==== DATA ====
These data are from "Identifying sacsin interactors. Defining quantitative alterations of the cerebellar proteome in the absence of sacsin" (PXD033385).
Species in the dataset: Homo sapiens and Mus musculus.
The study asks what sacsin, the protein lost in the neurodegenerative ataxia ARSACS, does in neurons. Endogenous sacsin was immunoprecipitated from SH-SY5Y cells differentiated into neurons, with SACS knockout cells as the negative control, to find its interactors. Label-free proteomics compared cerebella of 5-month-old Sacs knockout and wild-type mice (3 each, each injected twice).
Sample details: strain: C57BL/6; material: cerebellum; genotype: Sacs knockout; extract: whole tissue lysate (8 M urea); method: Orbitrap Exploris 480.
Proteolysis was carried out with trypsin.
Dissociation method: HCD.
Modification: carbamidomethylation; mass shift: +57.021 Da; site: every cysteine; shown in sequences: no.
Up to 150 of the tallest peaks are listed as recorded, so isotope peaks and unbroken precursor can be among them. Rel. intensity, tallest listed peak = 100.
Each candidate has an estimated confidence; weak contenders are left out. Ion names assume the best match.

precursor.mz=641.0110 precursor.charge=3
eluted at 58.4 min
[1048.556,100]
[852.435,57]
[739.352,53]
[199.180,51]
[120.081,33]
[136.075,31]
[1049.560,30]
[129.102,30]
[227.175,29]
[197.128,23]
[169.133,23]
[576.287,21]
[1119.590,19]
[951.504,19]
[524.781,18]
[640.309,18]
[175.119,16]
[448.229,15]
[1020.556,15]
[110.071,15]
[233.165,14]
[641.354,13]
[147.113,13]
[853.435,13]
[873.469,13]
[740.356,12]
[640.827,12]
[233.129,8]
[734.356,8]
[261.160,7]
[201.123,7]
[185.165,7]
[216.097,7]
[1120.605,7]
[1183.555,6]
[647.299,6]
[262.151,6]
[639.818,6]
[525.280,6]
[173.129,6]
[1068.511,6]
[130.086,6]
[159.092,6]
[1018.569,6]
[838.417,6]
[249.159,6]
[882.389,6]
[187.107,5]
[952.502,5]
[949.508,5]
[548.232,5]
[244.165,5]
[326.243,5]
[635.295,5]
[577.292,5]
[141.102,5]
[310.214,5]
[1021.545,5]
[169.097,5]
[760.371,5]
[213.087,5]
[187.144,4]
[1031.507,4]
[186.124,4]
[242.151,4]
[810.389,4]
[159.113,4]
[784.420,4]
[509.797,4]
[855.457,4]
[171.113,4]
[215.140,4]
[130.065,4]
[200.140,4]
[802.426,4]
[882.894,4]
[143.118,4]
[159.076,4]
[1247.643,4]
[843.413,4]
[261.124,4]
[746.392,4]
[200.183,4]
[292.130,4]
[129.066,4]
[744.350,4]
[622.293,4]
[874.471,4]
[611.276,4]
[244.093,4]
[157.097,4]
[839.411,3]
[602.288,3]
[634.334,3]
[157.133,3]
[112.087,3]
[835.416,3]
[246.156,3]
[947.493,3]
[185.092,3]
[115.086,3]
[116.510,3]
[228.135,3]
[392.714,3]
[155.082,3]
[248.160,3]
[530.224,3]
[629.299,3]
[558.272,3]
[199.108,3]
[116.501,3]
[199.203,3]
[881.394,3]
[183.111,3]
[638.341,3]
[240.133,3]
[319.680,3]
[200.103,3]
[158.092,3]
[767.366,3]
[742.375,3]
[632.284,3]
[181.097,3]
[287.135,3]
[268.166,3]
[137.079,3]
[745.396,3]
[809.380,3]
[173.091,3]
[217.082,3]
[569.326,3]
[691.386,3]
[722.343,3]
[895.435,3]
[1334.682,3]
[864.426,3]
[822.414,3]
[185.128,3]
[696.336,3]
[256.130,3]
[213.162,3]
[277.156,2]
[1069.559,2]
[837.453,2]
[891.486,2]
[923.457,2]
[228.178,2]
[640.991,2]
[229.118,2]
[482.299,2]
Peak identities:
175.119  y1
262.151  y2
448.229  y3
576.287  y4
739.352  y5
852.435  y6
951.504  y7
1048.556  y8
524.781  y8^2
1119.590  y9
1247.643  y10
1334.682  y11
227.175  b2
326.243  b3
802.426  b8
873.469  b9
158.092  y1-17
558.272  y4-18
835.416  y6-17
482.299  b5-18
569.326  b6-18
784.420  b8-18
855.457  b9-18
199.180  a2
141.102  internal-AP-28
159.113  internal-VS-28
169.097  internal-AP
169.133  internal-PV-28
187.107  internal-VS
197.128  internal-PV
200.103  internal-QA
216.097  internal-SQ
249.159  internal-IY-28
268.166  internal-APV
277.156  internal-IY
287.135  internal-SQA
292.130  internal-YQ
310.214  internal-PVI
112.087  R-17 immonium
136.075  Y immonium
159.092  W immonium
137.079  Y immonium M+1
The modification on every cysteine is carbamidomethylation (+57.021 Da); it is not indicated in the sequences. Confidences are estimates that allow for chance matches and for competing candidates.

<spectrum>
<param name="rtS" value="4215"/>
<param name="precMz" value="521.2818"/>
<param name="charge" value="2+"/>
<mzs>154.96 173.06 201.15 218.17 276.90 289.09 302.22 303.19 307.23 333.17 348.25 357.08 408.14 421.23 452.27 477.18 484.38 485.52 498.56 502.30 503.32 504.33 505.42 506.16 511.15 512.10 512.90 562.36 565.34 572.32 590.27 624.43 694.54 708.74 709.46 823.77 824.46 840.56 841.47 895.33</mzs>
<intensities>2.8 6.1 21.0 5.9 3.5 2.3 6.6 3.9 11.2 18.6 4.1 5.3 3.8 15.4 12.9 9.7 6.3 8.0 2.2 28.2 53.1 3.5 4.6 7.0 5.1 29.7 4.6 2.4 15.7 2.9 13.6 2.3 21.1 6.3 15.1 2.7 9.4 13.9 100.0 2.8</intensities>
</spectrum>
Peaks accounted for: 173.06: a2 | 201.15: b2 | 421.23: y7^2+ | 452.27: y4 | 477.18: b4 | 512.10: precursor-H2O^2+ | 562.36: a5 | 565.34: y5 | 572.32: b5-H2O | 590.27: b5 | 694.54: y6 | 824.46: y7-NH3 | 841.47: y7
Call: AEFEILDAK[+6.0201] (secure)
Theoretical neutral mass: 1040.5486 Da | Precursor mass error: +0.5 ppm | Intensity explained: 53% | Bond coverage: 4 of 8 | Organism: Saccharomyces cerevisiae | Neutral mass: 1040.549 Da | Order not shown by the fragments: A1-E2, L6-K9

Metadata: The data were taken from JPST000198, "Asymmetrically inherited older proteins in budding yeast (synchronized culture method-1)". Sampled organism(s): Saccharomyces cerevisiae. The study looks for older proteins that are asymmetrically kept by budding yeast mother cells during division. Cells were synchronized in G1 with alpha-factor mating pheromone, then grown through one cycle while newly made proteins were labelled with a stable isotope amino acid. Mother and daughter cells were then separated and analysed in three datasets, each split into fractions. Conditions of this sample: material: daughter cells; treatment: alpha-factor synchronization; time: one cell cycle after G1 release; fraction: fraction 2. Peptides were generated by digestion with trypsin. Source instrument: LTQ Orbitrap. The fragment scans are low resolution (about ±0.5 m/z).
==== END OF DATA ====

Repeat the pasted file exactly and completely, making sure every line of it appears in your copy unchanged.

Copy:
These data are from "Identifying sacsin interactors. Defining quantitative alterations of the cerebellar proteome in the absence of sacsin" (PXD033385).
Species in the dataset: Homo sapiens and Mus musculus.
The study asks what sacsin, the protein lost in the neurodegenerative ataxia ARSACS, does in neurons. Endogenous sacsin was immunoprecipitated from SH-SY5Y cells differentiated into neurons, with SACS knockout cells as the negative control, to find its interactors. Label-free proteomics compared cerebella of 5-month-old Sacs knockout and wild-type mice (3 each, each injected twice).
Sample details: strain: C57BL/6; material: cerebellum; genotype: Sacs knockout; extract: whole tissue lysate (8 M urea); method: Orbitrap Exploris 480.
Proteolysis was carried out with trypsin.
Dissociation method: HCD.
Modification: carbamidomethylation; mass shift: +57.021 Da; site: every cysteine; shown in sequences: no.
Up to 150 of the tallest peaks are listed as recorded, so isotope peaks and unbroken precursor can be among them. Rel. intensity, tallest listed peak = 100.
Each candidate has an estimated confidence; weak contenders are left out. Ion names assume the best match.

precursor.mz=641.0110 precursor.charge=3
eluted at 58.4 min
[1048.556,100]
[852.435,57]
[739.352,53]
[199.180,51]
[120.081,33]
[136.075,31]
[1049.560,30]
[129.102,30]
[227.175,29]
[197.128,23]
[169.133,23]
[576.287,21]
[1119.590,19]
[951.504,19]
[524.781,18]
[640.309,18]
[175.119,16]
[448.229,15]
[1020.556,15]
[110.071,15]
[233.165,14]
[641.354,13]
[147.113,13]
[853.435,13]
[873.469,13]
[740.356,12]
[640.827,12]
[233.129,8]
[734.356,8]
[261.160,7]
[201.123,7]
[185.165,7]
[216.097,7]
[1120.605,7]
[1183.555,6]
[647.299,6]
[262.151,6]
[639.818,6]
[525.280,6]
[173.129,6]
[1068.511,6]
[130.086,6]
[159.092,6]
[1018.569,6]
[838.417,6]
[249.159,6]
[882.389,6]
[187.107,5]
[952.502,5]
[949.508,5]
[548.232,5]
[244.165,5]
[326.243,5]
[635.295,5]
[577.292,5]
[141.102,5]
[310.214,5]
[1021.545,5]
[169.097,5]
[760.371,5]
[213.087,5]
[187.144,4]
[1031.507,4]
[186.124,4]
[242.151,4]
[810.389,4]
[159.113,4]
[784.420,4]
[509.797,4]
[855.457,4]
[171.113,4]
[215.140,4]
[130.065,4]
[200.140,4]
[802.426,4]
[882.894,4]
[143.118,4]
[159.076,4]
[1247.643,4]
[843.413,4]
[261.124,4]
[746.392,4]
[200.183,4]
[292.130,4]
[129.066,4]
[744.350,4]
[622.293,4]
[874.471,4]
[611.276,4]
[244.093,4]
[157.097,4]
[839.411,3]
[602.288,3]
[634.334,3]
[157.133,3]
[112.087,3]
[835.416,3]
[246.156,3]
[947.493,3]
[185.092,3]
[115.086,3]
[116.510,3]
[228.135,3]
[392.714,3]
[155.082,3]
[248.160,3]
[530.224,3]
[629.299,3]
[558.272,3]
[199.108,3]
[116.501,3]
[199.203,3]
[881.394,3]
[183.111,3]
[638.341,3]
[240.133,3]
[319.680,3]
[200.103,3]
[158.092,3]
[767.366,3]
[742.375,3]
[632.284,3]
[181.097,3]
[287.135,3]
[268.166,3]
[137.079,3]
[745.396,3]
[809.380,3]
[173.091,3]
[217.082,3]
[569.326,3]
[691.386,3]
[722.343,3]
[895.435,3]
[1334.682,3]
[864.426,3]
[822.414,3]
[185.128,3]
[696.336,3]
[256.130,3]
[213.162,3]
[277.156,2]
[1069.559,2]
[837.453,2]
[891.486,2]
[923.457,2]
[228.178,2]
[640.991,2]
[229.118,2]
[482.299,2]
Peak identities:
175.119  y1
262.151  y2
448.229  y3
576.287  y4
739.352  y5
852.435  y6
951.504  y7
1048.556  y8
524.781  y8^2
1119.590  y9
1247.643  y10
1334.682  y11
227.175  b2
326.243  b3
802.426  b8
873.469  b9
158.092  y1-17
558.272  y4-18
835.416  y6-17
482.299  b5-18
569.326  b6-18
784.420  b8-18
855.457  b9-18
199.180  a2
141.102  internal-AP-28
159.113  internal-VS-28
169.097  internal-AP
169.133  internal-PV-28
187.107  internal-VS
197.128  internal-PV
200.103  internal-QA
216.097  internal-SQ
249.159  internal-IY-28
268.166  internal-APV
277.156  internal-IY
287.135  internal-SQA
292.130  internal-YQ
310.214  internal-PVI
112.087  R-17 immonium
136.075  Y immonium
159.092  W immonium
137.079  Y immonium M+1
The modification on every cysteine is carbamidomethylation (+57.021 Da); it is not indicated in the sequences. Confidences are estimates that allow for chance matches and for competing candidates.

<spectrum>
<param name="rtS" value="4215"/>
<param name="precMz" value="521.2818"/>
<param name="charge" value="2+"/>
<mzs>154.96 173.06 201.15 218.17 276.90 289.09 302.22 303.19 307.23 333.17 348.25 357.08 408.14 421.23 452.27 477.18 484.38 485.52 498.56 502.30 503.32 504.33 505.42 506.16 511.15 512.10 512.90 562.36 565.34 572.32 590.27 624.43 694.54 708.74 709.46 823.77 824.46 840.56 841.47 895.33</mzs>
<intensities>2.8 6.1 21.0 5.9 3.5 2.3 6.6 3.9 11.2 18.6 4.1 5.3 3.8 15.4 12.9 9.7 6.3 8.0 2.2 28.2 53.1 3.5 4.6 7.0 5.1 29.7 4.6 2.4 15.7 2.9 13.6 2.3 21.1 6.3 15.1 2.7 9.4 13.9 100.0 2.8</intensities>
</spectrum>
Peaks accounted for: 173.06: a2 | 201.15: b2 | 421.23: y7^2+ | 452.27: y4 | 477.18: b4 | 512.10: precursor-H2O^2+ | 562.36: a5 | 565.34: y5 | 572.32: b5-H2O | 590.27: b5 | 694.54: y6 | 824.46: y7-NH3 | 841.47: y7
Call: AEFEILDAK[+6.0201] (secure)
Theoretical neutral mass: 1040.5486 Da | Precursor mass error: +0.5 ppm | Intensity explained: 53% | Bond coverage: 4 of 8 | Organism: Saccharomyces cerevisiae | Neutral mass: 1040.549 Da | Order not shown by the fragments: A1-E2, L6-K9

Metadata: The data were taken from JPST000198, "Asymmetrically inherited older proteins in budding yeast (synchronized culture method-1)". Sampled organism(s): Saccharomyces cerevisiae. The study looks for older proteins that are asymmetrically kept by budding yeast mother cells during division. Cells were synchronized in G1 with alpha-factor mating pheromone, then grown through one cycle while newly made proteins were labelled with a stable isotope amino acid. Mother and daughter cells were then separated and analysed in three datasets, each split into fractions. Conditions of this sample: material: daughter cells; treatment: alpha-factor synchronization; time: one cell cycle after G1 release; fraction: fraction 2. Peptides were generated by digestion with trypsin. Source instrument: LTQ Orbitrap. The fragment scans are low resolution (about ±0.5 m/z).